Carmichael rations that many young people have built up a sense of distrust of service organizations because the young people display their hurts in scary ways, such as punching windows or insulting staff.
“And people can’t tolerate it. We just keep saying ‘come on back’ because we’re really hopeful that at some point that’s going to change,” said Carmichael.
Treating the Trauma
Carmichael and Susan Zeren Dutra, the director of development, feel that 100 percent of the young people at My Friend’s Place have faced some sort of trauma.
“Homelessness in and of itself is considered traumatic,” said Carmichael.
That’s why My Friend’s Place uses trauma-informed care—they recognize that young people have had a trauma or, most likely, multiple traumas. Trauma affects brain development, often causing young people to act out and not interact with the world in a way that gets their needs met.
“Young people’s behaviors are not who they are, it’s an expression of something going on in their lives,” said Carmichael.
My Friend’s Place houses about 65 percent men and 35 percent women. Dutra explained that young women really try to hide themselves and protect themselves on the streets. Therefore, they take risks they wouldn’t normally take, such as going home with someone or having a boyfriend they wouldn’t normally have. This way, “at least they know who’s coming at them,” said Dutra.
“Young women are assaulted anyway, despite taking all these precautions,” said Dutra. “Having this element of always trying to maintain safety on top of meeting other basic needs for food and showers and hygiene, it’s intense.”
My Friend’s Place helps provide basic female needs and hopes to be a safe space so young women do not have to take risks on the streets. There is also a parenting program with a 20-week curriculum and a place for young parents to bring their babies.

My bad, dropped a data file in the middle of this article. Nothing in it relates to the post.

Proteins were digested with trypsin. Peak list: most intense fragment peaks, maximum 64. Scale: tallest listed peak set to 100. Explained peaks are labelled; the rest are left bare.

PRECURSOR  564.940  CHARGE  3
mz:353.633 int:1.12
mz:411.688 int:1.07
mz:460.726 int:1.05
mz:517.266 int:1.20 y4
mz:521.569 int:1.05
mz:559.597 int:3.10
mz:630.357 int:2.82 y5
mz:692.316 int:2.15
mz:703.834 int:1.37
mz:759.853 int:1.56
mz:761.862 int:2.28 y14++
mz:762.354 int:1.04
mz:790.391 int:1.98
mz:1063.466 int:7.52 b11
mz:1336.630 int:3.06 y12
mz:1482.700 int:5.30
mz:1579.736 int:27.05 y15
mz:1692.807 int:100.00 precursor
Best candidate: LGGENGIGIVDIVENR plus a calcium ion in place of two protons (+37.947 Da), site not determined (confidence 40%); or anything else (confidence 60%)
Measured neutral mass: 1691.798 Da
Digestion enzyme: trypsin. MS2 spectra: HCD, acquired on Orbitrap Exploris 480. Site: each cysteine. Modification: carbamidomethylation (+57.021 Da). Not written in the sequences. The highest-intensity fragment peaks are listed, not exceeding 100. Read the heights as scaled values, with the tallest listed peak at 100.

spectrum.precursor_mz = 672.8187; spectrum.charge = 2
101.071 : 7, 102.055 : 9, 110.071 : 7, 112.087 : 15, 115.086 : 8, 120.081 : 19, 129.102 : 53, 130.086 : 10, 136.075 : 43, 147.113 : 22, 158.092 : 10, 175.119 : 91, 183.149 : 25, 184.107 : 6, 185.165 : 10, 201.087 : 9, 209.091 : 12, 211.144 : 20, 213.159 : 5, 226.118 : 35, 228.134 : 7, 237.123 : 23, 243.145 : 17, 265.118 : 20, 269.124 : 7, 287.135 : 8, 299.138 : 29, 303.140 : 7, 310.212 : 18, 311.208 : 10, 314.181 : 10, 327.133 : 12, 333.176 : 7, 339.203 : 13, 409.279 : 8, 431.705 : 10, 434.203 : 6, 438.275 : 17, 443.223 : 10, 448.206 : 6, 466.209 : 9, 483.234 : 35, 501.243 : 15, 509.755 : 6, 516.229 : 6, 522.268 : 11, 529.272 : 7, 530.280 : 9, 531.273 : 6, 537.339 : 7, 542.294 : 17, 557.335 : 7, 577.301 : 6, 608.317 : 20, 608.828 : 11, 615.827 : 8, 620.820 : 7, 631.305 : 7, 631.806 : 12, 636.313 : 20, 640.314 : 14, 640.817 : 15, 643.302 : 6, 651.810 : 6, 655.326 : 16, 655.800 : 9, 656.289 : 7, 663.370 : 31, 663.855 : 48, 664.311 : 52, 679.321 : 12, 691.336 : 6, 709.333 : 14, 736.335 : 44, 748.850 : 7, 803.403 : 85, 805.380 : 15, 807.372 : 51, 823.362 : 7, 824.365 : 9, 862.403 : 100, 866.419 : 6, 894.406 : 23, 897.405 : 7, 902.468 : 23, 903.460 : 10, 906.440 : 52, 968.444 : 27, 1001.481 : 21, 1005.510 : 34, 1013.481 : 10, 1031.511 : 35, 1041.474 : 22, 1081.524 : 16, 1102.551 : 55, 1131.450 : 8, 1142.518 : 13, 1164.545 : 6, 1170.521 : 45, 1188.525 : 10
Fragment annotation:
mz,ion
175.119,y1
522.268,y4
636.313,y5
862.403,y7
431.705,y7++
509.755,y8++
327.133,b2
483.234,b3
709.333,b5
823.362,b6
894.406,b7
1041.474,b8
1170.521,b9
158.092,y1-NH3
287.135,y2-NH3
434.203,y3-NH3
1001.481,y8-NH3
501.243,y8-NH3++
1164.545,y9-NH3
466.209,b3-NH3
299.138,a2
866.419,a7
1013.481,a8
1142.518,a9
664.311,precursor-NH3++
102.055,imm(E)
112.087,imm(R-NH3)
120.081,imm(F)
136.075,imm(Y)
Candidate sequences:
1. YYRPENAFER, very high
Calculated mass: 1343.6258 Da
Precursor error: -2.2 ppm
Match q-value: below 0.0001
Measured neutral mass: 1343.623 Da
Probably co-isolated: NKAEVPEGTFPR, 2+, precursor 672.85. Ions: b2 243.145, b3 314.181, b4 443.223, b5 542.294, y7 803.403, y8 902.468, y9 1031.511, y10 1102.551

Many of the young people at My Friend's Place are musicians. The recording studio gives them the opportunity to record. (Rebecca Gibian/Neon Tommy)
My Friend’s Place also offers education programs through workshops and one-on-one sessions. The shelter offers computers and also has a “recording studio” so that young people can come away with tangible items to present to others.
As a 100 percent privately funded organization, My Friend’s Place cannot cater to every single need a young person has. But if a young person has a request that is fundamentally about health and growth, they try to make it happen.
My Friend’s Place also focuses on fun, whether that’s painting pumpkins or doing circus and gymnastic tricks.
“They identify as young people first,” said Carmichael. “Their circumstances are homelessness. If we interact with them as human beings versus humans in distress, they are so much more willing to be a part of what we’re doing.”
Facing the Critics
According to LAHSA, the unaccompanied youth numbers in Los Angeles increased 122.5 percent from 2013 to 2014.
“First and foremost, I think we’re all terrified that homelessness can happen to us,” said Carmichael. “We have to push it so far away. We think it won’t happen.”
When faced with homeless youth, Carmichael explains, people get overwhelmed because the issue is so complex. While many people might say “these young people just need to pull themselves up by their bootstraps, move on and get a job,” that is not the only issue at hand.
“That’d be really lovely, if there was adequate, affordable housing, if L.A. had a livable wage that afforded communities struggling in poverty to elevate beyond those circumstances,” said Carmichael. “We are not good at taking responsibility for our failures, so we point the finger at the young people.”
People also don’t want to enable others and worry about crossing the line. Jeff Katz, the development and communications associate, also believes that critics are worried that it could be them.